Bauhaus-Universität Weimar

Handbook for the Physiological Laboratory. Text
Burdon-Sanderson, John Scott E. Klein Michael Foster T. Lauder Brunton
its vascular system contains, the blood column oscillating 
with the contractions of the heart. If now the tube is left 
to itself, no coagulation takes place. In a very few minutes 
the corpuscles begin to subside, leaving an upper layer of clear 
liquid, the depth of which gradually increases. If it is removed 
with a capillary pipette and submitted to examination, it is found 
to possess all the properties which are characteristic of plasma. 
It contains scarcely any coloured but a considerable number of 
colourless corpuscles. 
Section III.—The Colouring Matter. 
10. Methods by which the Blood can be rendered Trans- 
parent or Laky.—It has long been known that, when water is 
added to blood in quantity, the blood corpuscles are appa¬ 
rently dissolved in the diluted liquor sanguinis. This solution 
is, however, only partial ; for, if the liquid is examined under 
the microscope, each corpuscle is seen to be represented by 
a colourless spheroidal residue. This residue was formerly 
described as the membrane of the corpuscle, rather in con¬ 
formity to the notion that, being a cell, it must have a mem¬ 
brane, than because the structure in question possessed mem¬ 
branous characters. We now recognize it, not as a membrane, 
but as the porous structure fully described in the histological 
part as the cecoid. 
There are many other methods by which the zooid may be 
compelled to relinquish its dwelling without altering the density 
of the serum at all. So long ago as 1851, Dr. De Chaumont dis¬ 
covered that the vapour of chloroform had this effect. That of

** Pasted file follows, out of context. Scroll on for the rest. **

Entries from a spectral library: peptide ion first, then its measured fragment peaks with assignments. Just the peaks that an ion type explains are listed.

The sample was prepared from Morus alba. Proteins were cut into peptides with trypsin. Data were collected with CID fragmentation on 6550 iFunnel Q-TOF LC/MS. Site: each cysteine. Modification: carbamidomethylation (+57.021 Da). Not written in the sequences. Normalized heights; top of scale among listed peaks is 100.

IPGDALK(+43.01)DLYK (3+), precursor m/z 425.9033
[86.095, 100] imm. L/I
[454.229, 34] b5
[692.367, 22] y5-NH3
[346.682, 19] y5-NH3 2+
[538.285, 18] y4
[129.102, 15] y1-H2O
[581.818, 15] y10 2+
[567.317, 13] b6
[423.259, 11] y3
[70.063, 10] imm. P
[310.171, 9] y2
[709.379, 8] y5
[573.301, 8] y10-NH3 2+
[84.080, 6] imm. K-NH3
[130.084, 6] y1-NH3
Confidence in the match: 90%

ether acts in the same way, but not so rapidly. More recently, 
it has been shown by Rollett that the same effects are produced 
by freezing, as well as by electrical discharges and induction 
currents. In all these cases (as has been already seen as regards 
some of them) the blood undergoes a remarkable change of 
appearance. In the natural state, blood, even in the thinnest 
layers, is opaque. One may judge of this by looking at it 
either by transparent light (as, e.g., in a very thin capillary 
tube) or by reflected light, spread out in a thin layer over the 
surface of a porcelain capsule. In the former case the blood 
presents the appearance of a solid-looking band in the axis of a 
glass rod, in the latter it appears as a bright scarlet patch, com¬ 
pletely concealing the white surface, and obscuring the light 
which would otherwise be reflected by it. If, however, the blood 
has been subjected to any of the processes above mentioned, the 
appearances it presents in the two cases are materially altered. 
The blood in the tube looks bright, because it is translucent, 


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